More than 19,000 artefacts have been recovered from the ship (many remain on the seabed, including a significant portion of the port-side bow structure). Some of the ship’s contents—and several of its seamen’s reassembled skeletons—are displayed in three deck-like galleries alongside the hull, roughly corresponding to their original locations on board. These are the possessions of the crew, ranging from the heroic (dagger handles) to the mundane (nit combs). They have defied the usual laws of conservation, as it is the delicate organic objects that have survived in the anaerobic silt of the Solent; iron eroded first.

Salvaged objects were treated in a facility at the dockyard, where huge numbers of items made from wood, leather, iron and fabric have been conserved using a system of soaking, spraying, freeze-drying and air-drying. The treatment has been so successful that the conservation team, which now accepts work from abroad, has become a frontrunner in maritime conservation.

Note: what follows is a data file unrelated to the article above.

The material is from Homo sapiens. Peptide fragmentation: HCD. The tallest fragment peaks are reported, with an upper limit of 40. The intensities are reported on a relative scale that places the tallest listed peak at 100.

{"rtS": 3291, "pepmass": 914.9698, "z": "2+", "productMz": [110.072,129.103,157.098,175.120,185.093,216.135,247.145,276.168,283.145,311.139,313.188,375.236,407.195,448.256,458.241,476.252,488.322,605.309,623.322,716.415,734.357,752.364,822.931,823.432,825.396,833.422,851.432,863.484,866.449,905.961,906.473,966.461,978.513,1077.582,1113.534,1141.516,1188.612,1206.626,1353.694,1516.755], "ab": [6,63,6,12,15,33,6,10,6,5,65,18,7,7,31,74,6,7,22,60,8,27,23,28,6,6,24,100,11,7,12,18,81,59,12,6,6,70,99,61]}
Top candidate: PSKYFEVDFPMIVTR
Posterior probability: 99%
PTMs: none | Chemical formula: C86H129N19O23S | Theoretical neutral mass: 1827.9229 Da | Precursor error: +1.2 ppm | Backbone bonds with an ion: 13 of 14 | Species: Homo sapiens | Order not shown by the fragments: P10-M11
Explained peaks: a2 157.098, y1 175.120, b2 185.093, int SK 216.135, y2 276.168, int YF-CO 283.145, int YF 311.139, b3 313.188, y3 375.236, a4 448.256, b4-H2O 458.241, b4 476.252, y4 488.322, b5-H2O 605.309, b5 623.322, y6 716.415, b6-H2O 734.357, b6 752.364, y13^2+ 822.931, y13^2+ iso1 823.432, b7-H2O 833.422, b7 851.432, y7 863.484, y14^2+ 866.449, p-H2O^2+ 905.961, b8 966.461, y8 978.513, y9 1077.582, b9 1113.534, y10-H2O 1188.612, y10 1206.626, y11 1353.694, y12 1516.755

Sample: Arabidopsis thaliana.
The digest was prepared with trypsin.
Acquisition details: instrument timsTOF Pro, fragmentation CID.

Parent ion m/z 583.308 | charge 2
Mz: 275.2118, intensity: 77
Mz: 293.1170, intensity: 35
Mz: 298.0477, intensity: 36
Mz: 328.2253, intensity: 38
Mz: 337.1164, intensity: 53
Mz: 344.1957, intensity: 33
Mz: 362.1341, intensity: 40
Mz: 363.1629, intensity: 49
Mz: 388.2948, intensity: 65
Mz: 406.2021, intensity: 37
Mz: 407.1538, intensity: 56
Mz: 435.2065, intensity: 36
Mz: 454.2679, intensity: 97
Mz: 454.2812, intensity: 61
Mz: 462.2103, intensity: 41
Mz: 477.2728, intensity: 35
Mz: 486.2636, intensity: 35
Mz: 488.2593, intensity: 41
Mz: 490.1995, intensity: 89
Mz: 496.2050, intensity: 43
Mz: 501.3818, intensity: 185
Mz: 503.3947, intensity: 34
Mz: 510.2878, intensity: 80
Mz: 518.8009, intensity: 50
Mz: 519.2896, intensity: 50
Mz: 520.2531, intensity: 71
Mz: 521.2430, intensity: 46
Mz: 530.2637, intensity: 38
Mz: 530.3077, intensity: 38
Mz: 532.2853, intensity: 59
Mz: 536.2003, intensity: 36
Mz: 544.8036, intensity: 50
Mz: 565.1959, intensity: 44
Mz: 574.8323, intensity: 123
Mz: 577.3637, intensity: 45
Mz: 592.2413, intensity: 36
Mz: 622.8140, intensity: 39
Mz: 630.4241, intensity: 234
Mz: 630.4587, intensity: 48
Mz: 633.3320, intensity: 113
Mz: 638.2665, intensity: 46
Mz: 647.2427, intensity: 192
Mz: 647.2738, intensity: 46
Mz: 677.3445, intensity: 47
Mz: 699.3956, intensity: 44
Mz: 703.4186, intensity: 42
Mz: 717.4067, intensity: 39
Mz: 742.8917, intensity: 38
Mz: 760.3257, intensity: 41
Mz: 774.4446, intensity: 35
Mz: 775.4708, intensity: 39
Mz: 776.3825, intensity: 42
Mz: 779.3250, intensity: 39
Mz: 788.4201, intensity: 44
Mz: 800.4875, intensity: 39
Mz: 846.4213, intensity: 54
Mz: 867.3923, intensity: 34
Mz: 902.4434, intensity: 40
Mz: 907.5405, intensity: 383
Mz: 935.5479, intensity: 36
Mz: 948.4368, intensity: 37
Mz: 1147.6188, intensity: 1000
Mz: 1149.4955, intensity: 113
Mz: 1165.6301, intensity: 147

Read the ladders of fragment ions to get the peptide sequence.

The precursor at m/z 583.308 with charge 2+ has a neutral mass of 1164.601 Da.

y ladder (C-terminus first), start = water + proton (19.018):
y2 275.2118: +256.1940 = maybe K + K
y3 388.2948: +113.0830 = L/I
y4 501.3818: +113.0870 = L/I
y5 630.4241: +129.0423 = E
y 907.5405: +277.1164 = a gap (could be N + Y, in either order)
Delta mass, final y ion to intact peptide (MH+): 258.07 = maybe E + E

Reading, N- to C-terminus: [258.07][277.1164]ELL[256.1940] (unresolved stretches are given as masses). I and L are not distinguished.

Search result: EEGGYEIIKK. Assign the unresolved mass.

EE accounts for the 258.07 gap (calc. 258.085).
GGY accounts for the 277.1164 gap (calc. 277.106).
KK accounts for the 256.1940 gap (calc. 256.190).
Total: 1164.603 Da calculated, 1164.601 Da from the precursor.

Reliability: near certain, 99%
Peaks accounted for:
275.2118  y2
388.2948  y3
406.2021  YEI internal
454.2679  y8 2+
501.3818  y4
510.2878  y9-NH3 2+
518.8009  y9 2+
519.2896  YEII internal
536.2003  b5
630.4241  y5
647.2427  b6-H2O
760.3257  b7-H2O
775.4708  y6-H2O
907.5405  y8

Henry VIII’s warship: launched,sunk… survived

• Built in 1509 by Henry VIII
• Launched in 1511
• Named after his favourite sister, Mary
• Served 34 years as Henry VIII’s flagship vessel
• Sank during a battle with the French in the Solent in July 1545
• Only 25 to 30 members of the 415-strong crew, many of whom were in their late teens or early 20s, survived
• First attempt to raise the ship came in August 1545
• Wreck site discovered by pioneer divers John and Charles Deane in 1836
• Wreck rediscovered in May 1971 by a team led by Alexander McKee
• Raised from the seabed in 1982
• More than 19,000 artefacts have been recovered


The recovered artefacts include coins, a belt chain, a bone manicure set, a wooden comb and pomander, a tankard and a rosary